Section 273 of the Cr.P.C.  states that evidence must be recorded in the presence of the accused. The Supreme Court, in 2003, interpreted the term ‘presence of the accused’ as that of the presence of the pleader of the accused if the attendance of the latter is dispensed with. ‘Presence’, here, therefore, doesn’t mean actual physical presence of the accused.[26]

Various courts across the country have also issued several guidelines that have to be duly followed while carrying out a trial by way of video conferencing; so as to ensure that the technology doesn’t get misused. An over-riding factor is that the use of video-conferencing in any particular case must be consistent with fulfilling the interests of justice and should cause minimal disadvantage to the parties. Some other guidelines include:[27]

  1. Both points of the conference (court point and remote point) will have coordinators who will oversee the functioning of the trial.
  2. The identity of the person would be confirmed by the court with the aid of the concerned coordinator by way of biometrics, digital signatures, etc.
  3. Where a lawyer requests that in the course of video-conferencing some privileged communication may have to take place, Court will pass appropriate directions in that regard.
  4. The Court shall at all times have the ability to control the camera view at the remote point so that there is an unobstructed view of all the persons present as well as the surroundings.
  5. Benefits

Employing video conferencing in judiciary brings a lot of benefits to the table. The High Court of Karnataka saved an amount of Rs. 93,83,541 within a span of just two years (2003-05), by adopting video conferencing.[28] It also decreases the disruption of duties of security, logistics and judicial officials since they wouldn’t have to schedule court transits. Further, there is a lot of risk associated in bringing the under trials to the court and then taking them back on remand orders which is also addressed by way of video conferencing.

Challenges

The benefits of video conferencing are several but it backpacks its own challenges. One of the major challenges is that communication, which was already restricted during regular trials, would be further restricted due to the poor socio-economic background of the under trials and the unfamiliarity with the technology.[29]The court may also not be able to provide a free and fair trial for it may not be able to ensure that the undertrial isn’t subject to any duress or intimidation by the officials around him.[30]According to the data of the Law Ministry, about 929 district courts under the 24 high courts have been equipped with video conference facilities, however, the number of corresponding jails that have such facilities is only 342 with many high courts having extremely less number of equipped jails. The Allahabad and Patna High Courts have zero equipped jails under it.[31]Additionally, discontinuous supply of electricity and lack of high-speed internet would hamper the quality of the session which may in turn, affect the justice imparted. There is also unavailability of dedicated in-house technical support.[32]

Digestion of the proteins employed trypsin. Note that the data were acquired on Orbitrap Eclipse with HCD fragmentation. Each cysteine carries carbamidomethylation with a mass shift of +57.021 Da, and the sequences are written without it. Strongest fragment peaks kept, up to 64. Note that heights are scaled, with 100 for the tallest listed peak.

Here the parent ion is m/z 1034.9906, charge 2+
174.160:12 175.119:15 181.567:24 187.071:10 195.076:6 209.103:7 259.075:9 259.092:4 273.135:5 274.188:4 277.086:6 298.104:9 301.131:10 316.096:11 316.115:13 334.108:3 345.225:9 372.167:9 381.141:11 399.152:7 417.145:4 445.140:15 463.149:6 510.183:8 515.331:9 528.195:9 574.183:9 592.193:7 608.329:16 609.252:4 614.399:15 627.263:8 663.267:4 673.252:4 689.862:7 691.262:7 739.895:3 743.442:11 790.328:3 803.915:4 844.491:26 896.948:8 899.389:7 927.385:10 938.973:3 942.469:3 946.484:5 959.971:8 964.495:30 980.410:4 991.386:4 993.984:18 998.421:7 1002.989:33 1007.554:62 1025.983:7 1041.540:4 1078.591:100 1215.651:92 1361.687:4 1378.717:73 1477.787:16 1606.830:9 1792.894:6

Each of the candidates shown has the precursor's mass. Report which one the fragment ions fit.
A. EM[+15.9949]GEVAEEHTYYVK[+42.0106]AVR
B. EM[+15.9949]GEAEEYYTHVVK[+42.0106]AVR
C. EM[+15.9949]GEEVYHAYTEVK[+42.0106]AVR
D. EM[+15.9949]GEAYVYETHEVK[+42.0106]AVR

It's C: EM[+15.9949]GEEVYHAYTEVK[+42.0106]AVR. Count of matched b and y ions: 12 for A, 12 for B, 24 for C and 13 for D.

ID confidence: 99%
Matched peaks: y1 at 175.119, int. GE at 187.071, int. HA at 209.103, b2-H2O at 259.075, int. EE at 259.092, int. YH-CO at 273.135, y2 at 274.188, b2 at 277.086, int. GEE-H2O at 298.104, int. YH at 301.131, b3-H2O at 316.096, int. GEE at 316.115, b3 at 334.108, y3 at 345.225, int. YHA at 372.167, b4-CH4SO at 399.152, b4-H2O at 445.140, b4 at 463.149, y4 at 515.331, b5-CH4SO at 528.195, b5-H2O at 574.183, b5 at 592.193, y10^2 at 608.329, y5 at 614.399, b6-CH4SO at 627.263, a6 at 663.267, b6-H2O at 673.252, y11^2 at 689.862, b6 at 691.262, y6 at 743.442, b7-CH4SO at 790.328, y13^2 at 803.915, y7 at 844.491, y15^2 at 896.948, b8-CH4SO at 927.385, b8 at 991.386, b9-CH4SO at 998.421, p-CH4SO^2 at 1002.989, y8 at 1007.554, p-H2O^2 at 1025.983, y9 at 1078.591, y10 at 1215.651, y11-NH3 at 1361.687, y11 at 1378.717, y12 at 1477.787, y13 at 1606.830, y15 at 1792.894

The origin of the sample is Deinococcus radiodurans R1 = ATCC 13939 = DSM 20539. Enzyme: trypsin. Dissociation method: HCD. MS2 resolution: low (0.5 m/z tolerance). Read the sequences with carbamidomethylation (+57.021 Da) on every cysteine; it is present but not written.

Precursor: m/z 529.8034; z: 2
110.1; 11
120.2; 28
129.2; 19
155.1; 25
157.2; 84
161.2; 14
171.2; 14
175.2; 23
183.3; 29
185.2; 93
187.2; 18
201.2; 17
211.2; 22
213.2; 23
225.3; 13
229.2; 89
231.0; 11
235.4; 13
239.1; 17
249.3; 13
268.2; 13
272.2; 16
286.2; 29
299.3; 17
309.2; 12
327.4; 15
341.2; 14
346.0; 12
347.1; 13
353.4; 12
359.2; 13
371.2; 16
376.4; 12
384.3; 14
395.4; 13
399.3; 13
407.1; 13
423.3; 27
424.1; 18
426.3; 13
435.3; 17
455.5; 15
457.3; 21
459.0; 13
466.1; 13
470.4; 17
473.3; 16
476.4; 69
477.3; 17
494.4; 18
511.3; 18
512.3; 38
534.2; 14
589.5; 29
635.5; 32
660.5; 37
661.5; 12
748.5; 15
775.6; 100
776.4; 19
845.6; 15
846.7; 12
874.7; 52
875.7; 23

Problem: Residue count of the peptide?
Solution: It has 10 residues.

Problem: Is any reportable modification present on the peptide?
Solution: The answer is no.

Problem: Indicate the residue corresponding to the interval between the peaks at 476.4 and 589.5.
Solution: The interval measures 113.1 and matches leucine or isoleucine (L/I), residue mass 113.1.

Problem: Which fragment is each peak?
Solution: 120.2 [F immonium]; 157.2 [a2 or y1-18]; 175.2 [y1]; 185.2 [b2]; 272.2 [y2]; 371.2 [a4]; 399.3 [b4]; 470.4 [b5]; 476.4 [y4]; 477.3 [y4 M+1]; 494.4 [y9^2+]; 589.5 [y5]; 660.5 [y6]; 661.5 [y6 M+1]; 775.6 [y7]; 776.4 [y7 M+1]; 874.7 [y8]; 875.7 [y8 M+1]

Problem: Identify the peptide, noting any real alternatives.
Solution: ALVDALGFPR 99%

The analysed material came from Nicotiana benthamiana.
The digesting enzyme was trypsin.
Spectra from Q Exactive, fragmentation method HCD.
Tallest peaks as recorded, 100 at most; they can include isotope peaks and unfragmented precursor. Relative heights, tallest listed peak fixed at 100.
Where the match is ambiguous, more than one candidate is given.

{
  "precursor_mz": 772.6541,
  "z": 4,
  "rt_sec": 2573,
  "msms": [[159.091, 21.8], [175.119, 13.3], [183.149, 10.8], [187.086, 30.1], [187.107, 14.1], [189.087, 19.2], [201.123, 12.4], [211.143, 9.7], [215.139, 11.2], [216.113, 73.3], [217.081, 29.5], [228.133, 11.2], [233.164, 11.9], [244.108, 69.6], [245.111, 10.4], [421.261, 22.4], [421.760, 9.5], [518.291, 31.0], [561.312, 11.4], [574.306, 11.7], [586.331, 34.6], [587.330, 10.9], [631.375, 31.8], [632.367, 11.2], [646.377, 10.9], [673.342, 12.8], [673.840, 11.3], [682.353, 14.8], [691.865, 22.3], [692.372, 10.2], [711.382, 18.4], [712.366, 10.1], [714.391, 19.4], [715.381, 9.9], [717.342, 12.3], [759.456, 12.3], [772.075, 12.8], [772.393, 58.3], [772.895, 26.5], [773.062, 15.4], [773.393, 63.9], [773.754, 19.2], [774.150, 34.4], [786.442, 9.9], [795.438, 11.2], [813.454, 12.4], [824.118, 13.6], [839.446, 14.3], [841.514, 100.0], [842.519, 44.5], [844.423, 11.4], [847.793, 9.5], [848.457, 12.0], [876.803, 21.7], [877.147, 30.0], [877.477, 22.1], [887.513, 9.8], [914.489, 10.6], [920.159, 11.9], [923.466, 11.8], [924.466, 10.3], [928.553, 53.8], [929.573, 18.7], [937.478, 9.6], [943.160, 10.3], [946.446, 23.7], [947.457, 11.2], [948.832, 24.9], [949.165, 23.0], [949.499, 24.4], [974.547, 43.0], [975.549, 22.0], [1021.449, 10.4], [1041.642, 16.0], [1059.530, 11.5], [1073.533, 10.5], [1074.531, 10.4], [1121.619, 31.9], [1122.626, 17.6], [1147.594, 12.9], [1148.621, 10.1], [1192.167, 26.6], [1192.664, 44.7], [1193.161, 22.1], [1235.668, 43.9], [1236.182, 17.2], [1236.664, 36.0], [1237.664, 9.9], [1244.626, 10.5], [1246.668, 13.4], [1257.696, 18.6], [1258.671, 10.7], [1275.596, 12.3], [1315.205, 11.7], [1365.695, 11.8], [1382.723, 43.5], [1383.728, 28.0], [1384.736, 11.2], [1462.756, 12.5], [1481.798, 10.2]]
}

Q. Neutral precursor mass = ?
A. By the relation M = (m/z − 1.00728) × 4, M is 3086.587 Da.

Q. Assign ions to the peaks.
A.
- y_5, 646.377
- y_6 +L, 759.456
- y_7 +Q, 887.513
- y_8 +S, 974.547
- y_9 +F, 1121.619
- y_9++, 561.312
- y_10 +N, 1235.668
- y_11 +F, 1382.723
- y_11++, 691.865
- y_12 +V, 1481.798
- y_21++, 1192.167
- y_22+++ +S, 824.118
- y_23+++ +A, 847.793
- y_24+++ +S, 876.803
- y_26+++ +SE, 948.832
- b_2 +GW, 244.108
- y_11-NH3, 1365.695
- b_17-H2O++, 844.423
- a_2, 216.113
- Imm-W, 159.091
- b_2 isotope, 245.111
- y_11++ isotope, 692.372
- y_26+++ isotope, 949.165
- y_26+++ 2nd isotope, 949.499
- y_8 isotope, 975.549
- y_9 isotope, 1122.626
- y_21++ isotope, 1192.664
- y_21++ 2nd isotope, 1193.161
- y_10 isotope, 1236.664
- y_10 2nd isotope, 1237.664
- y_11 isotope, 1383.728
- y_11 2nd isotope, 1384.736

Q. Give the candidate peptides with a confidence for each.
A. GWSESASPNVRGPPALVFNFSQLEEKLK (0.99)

These can be tackled to some extent by giving the under trials sufficient opportunity to understand the equipment so that he/she is comfortable on the day the conference is scheduled. They must also be provided the provision to get their complaints regarding issues like custodial violence addressed.

Digital Signatures

Digital Signatures also make a part of the Phase II of E-Courts MMP.[33] For any electronic communication to be legally binding, it must meet the following fundamental requirements:[34]

  1. Authenticity of the sender.
  2. Message’s integrity.
  3. Non-repudiation; the ability to ensure that the sender cannot falsely deny sending the message nor falsely deny the content.

This technology serves quite the same purpose that a physical, handwritten signature does, but digitally. The digital signature is complete only if the recipient successfully verifies it. The acceptance or rejection of digital signatures depends on: [35]

  1. Whether the Certifying Authority is licensed or not.
  2. Whether it has been created in accordance with the prescribed technological standards.
  3. Whether the verification process has been successful or not.

Digital signature finds it legality in section 3(1) of the Information Technology Act, 2000 which states:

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“Subject to the provisions of this section, any subscriber may authenticate an electronic record by affixing his digital signature.”

Digital signatures become important when it comes to digitalization of the judiciary as it would help maintain the authenticity of the concerned documentations. With regard to video conferencing (discussed earlier), digital signatures serve an important purpose of maintaining the integrity of the documents exchanged, thus, ensuring a free and fair trial. Depositions of the witnesses must be signed before a magistrate or notary, as soon as possible, so as to form a part of the record of the proceedings.[36]This can be carried out in a shorter period of time by way of digital signatures. The technology will also serve well in cases of stay, injunction, etc., wherein the court can pass its instructions and guidelines to the concerned, in a short time.